Parametric Design Pilot Project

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Parametric Mechanical Design Concept

In a standard design flow, the engineers/designers prepare a documentation set -- fabrication and assembly drawings, bills of materials, process sheets, etc -- for a specific size and version of a product. Sometimes, the design will be prepared in several variants, with different options, and then the documentation will typically have variant tabulations.

In a parametric design flow, size and other options are specified as parameters, and an appropriate documentation set is automatically generated in response to a requested set of parameters. For example, "make this bed frame for a mattress 94 x 62 inches".

Many CAD packages support parametric features, with variables that represent dimensions. Dependent dimensions can be computed from primary dimension parameters and other constraints. In essence, the master engineering CAD drawing becomes a computer program which can generate any one of a huge range of specific drawings in response to variable values. Very early on AutoCAD implemented this by embedding a LISP interpreter in their drawing program.

Existing parametric design workflows remain rife with manual steps between choosing the parameters and completed fabrication drawings and CAM files.

Our intent is to turn this process into a one-click process, just like a typical software project build (i.e. "make all").

Parametric design platform

(Need review of alternative options here) rapcad?

A candidate for an open source parametric design platform is ImplicitCAD, implementing extended openSCAD in the Haskell programming language. Parametric design computations that are too sophisticated to be expressed in extopenSCAD can take advantage of the Haskell language itself (which is, however, something of a "boutique" language with a small user base) or perhaps use another language in combination with macro substitution (e.g. using open-source cpp or m4) into the extopenSCAD file.

The primary design files are text files -- very much like computer source programs -- and the entire process should be compatible with software project build tools.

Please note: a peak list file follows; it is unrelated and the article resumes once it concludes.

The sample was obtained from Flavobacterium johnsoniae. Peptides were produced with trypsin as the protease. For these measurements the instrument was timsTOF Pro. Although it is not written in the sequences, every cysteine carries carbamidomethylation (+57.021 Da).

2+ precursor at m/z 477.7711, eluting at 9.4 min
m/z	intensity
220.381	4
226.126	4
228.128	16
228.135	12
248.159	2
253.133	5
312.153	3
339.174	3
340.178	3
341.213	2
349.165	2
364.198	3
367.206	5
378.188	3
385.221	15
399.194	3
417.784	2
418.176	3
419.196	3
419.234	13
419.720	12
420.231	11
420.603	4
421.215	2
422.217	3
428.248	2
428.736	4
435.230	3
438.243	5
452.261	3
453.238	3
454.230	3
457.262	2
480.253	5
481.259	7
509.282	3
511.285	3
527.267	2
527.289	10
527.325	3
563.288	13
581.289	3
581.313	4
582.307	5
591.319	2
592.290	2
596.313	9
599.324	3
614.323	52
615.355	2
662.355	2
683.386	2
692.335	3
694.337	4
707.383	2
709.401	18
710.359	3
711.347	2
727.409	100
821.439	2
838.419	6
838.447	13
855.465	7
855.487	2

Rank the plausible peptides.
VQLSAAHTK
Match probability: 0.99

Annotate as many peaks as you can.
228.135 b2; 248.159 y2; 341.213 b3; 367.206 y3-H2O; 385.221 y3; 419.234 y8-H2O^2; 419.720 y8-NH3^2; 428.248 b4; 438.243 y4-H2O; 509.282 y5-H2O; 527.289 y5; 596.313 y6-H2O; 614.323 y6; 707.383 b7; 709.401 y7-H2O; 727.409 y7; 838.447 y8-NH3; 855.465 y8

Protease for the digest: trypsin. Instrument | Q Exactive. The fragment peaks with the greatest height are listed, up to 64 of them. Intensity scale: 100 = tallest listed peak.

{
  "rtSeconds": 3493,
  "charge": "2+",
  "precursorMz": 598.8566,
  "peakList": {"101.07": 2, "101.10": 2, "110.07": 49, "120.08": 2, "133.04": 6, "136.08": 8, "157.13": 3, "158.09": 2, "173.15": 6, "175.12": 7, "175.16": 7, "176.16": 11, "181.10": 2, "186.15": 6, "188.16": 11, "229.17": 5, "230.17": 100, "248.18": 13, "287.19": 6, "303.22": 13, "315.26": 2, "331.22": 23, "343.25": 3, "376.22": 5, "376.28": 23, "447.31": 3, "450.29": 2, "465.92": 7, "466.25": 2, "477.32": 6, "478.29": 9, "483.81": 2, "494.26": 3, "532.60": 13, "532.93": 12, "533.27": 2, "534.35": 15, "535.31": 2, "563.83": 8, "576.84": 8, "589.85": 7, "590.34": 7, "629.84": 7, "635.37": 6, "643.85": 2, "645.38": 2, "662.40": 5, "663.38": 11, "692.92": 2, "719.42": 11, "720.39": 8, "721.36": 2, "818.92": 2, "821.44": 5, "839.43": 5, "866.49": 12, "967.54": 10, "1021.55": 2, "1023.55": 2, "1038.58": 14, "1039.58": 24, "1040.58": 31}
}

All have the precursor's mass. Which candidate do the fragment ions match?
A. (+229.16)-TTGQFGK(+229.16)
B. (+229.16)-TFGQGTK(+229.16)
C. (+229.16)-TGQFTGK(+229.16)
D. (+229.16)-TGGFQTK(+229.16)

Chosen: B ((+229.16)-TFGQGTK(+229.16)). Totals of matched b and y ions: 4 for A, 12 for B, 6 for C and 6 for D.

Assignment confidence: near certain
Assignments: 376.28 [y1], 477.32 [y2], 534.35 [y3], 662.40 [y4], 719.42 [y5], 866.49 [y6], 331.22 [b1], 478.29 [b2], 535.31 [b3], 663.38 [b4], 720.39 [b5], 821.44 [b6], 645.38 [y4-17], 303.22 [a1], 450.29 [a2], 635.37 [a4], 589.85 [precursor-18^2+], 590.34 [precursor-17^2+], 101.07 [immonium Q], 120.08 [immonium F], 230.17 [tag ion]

As with most software projects, we expect that a multi-tool toolchain will be necessary to produce a suite of output files:

  • human-readable mechanical drawings
  • bills of material
  • g-code
  • "IKEA-style" assembly drawings
  • etc.

Automatic build ("Make") tools

As with a large software project, managing a dynamically-changing hardware project requires tracking the dependencies between sub-modules.

As a starting point, standard GNU Make can be used to automatically update any dependent file when something it depends on changes. The crux of the matter is determining the dependencies.

  • Many programming languages (e.g. c, c++) have tools for exposing dependencies (e.g. gnu cpp -M flag)
  • Dedicated scripts can be written to parse other types of files searching for their "import", "include", or similar directives
  • A potential general solution is gendep, which watches what files are opened in the process of executing a build step.

Pilot projects


A project based almost entirely on torch-cut and laser-cut parts is ideal as an early pilot for this process. The parametric toolchain should produce final g-code files to be executed by the torch table and laser cutter.

Subsequently, more sophisticated projects could include parametrically-generated parts to be made with 3D printers and CNC machine tools.

Specific Projects

Light-cutting-force CNC machines seem like good candidates here.

I think these machines can be designed so that virtually all of the frame components are made from CNC-cut sheet parts. Sheet parts can be designed with "dotted line" perforated fold lines that can be hand-bent into 3D configurations without a press brake.

A parametric toolchain should be able to take as parameters the working volume of the desired machine and produce a set of drawings, BOM, and g-code files to build it.